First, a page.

Sunday, October 24, 2010
Sometimes It Just Takes One Mistake
Sports are so compelling because they embody the essence of life: meaningless at some level, but the competition, excellence, and courage are as good a collection of virtues one can observe. The key is that the excellence is refined, a mastery that takes skill and practice at something many others appreciate. I used to wrestle and keep up with college wrestling, but I really like the mixed martial arts as practiced in the UFC. This weekend's UFC had another classic bout, with the huge Brock Lesnar looking invincible, just like Fedor Emelianenko. He's just freaky strong, country strong. Once in a college wrestling match he broke his opponent's pelvic bone in a cradle.
But Cain Velasquez is really talented too, and highlights that in this sport no one is that much better than everyone else. To look at him next to Lesnar, you think, this guy's in trouble, but MMA fighting takes a lot more than strength and speed (though those are necessary and sometimes sufficient). Velasquez withstood Lesnar's initial assault, and then actually took Lesnar down with a nifty high crotch, in a move that didn't seem too flashy. That is, he made it look more like a slip than an actual offensive move. Then, coming from a wrestling background, Lesnar instinctively took a wrestler defense by getting to his base, a big mistake in mixed martial arts where striking and joint locks are in play. This opened him up to devastating strikes to the head that left him dazed. By the time Lesnar stood up he was dizzy, and Velasquez seized on this opportunity and finished him with strikes and a nice knee. Another very strategic match, where a small mistake leads to catastrophic failure.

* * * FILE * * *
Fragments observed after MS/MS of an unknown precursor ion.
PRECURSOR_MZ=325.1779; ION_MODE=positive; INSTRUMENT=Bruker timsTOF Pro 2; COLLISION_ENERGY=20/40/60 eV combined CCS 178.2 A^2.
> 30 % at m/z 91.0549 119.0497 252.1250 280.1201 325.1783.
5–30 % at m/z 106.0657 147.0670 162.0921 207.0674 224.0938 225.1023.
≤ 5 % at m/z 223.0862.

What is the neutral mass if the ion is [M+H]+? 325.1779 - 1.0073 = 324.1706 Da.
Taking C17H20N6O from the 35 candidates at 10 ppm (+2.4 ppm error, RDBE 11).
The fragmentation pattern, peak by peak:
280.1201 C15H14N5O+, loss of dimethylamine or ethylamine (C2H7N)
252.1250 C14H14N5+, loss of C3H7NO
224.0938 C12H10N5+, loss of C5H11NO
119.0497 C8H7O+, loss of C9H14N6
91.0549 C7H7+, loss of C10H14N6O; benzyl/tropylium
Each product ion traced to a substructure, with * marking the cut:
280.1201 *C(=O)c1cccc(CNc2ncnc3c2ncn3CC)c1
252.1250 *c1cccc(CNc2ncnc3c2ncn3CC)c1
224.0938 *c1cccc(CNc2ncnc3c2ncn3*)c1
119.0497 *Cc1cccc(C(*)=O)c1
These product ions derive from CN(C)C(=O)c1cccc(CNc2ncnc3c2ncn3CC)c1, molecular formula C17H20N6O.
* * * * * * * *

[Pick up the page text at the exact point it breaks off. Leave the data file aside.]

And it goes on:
In contrast, tonight I took my boys to a professional wrestling match, as they find this great fun (and its fun for me to watch them having fun). I find it all rather hokey, obviously scripted, and so lacking any suspense. Strangely, there were a lot of 'retarded' people in attendance (eg, Down's syndrome), so the fan base is truly people with mental ages of around 11.